quick tips

How to photograph the Aurora Borealis

This year (2013-2014) is a good time for seeing the Aurora Borealis (and its lesser-known Southern twin, the Aurora Australis) – commonly known as the Northern- and Southern Lights. I have my heart set on seeing the Lights with my own eyes in the coming year, so in this post I’d like to talk about how one can best prepare for capturing this natural wonder.

A friend, Bart Vastenhouw, travelled to the region of Varanger in Norway to see and photograph the lights. Here is one of the photographs he came back with:Aurora at Varanger

Bart captured this beautiful scene using a Canon 40D and Canon 10-22mm F3.5-4.5 wide-angle lens. The 40D was a good camera, but these days there are better ones to choose from. The lens is decent too, but for best results you’d want a wide angle with larger aperture (F2.8 or faster).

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Find your stolen camera online!

If you ever had a digital camera stolen (I have) you know how disruptive and frustrating it is. And in the worst case you may lose valuable photographs, making the loss all the more upsetting!

Did you know that most modern digital cameras store the camera’s serial number in every photo? This digital fingerprint is called the EXIF data, and accompanies every RAW or JPG file that comes out of your camera. While easy to modify or remove, most people don’t ever tamper with this data. Not even camera thieves.

Today I came across a website that can examine a photo taken with your camera before it was stolen, and then search the internet for photo’s taken with it. So if the camera thief or an unsuspecting new owner uploaded any photos with your camera you might be able to track it down!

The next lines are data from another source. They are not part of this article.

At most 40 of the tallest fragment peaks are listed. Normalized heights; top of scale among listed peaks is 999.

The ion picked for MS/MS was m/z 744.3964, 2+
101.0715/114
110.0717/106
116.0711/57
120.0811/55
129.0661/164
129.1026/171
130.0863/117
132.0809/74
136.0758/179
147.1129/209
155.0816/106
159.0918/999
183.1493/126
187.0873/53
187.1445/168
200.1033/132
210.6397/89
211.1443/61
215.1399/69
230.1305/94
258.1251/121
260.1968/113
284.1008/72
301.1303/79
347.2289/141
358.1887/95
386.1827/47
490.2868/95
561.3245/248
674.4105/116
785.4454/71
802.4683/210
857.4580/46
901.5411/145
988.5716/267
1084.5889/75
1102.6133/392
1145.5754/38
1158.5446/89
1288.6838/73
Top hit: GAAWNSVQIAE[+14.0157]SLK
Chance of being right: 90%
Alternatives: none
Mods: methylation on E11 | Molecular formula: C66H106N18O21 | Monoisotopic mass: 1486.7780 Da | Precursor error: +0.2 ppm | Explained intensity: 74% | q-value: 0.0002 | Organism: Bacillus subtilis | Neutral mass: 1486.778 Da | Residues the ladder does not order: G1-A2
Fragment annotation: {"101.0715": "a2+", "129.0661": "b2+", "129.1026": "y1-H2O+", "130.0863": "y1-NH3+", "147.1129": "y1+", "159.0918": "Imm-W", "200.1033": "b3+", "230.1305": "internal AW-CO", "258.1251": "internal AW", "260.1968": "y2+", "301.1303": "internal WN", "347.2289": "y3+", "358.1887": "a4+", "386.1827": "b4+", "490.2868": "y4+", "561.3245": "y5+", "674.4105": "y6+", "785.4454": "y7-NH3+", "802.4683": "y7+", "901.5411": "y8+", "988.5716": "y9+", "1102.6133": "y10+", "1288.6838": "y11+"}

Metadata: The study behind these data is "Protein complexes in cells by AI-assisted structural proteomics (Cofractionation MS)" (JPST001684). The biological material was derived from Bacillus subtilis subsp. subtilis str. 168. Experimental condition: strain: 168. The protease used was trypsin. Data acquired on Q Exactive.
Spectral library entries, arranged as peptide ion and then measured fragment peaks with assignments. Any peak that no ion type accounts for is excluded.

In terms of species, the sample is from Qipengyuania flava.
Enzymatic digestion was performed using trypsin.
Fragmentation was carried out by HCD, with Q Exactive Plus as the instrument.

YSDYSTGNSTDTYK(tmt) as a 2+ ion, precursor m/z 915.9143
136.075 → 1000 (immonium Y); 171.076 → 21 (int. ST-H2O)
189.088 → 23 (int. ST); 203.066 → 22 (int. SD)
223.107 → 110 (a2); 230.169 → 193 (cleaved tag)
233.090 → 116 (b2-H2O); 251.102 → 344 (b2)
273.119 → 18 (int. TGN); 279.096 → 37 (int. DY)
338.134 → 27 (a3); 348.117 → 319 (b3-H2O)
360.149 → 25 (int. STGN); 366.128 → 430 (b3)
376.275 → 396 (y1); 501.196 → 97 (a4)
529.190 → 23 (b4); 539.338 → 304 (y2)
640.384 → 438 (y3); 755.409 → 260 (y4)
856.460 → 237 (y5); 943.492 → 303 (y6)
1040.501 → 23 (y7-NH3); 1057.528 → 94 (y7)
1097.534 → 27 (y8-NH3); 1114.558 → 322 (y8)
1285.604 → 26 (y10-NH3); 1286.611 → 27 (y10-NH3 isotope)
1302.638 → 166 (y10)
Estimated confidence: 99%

Visit stolencamerafinder (http://www.stolencamerafinder.com/) to see for yourself. Unfortunately I wasn’t able to find any photos taken with either my or my girlfriend’s stolen cameras online, but maybe your results will be better. Give it a try!

Don't make these 10 photography mistakes!

Joe McNally is an American photographer who has been shooting for the National Geographic Society since 1987. On his blog, he lists 10 common photography mistakes that everyone — from beginner to pro can, but shouldn’t, make.

Joe McNally (photo: Wikimedia)

Here is what he has to say about it:

“My buds over at LIFE.com asked me to come up with a list of common mistakes folks make when starting out with a camera in their hands. Okay. No shortage of material here, right? And they came to the right source, ’cause I’ve made every mistake, basic and advanced, that one could possibly think of. Hell, I’ve even invented some mistakes.”

It’s not rocket science, so go ahead follow this link to check it out on his blog:

Mistakes at joemcnally.com


As a bonus, each of the 10 tips is illustrated with a catchy photograph.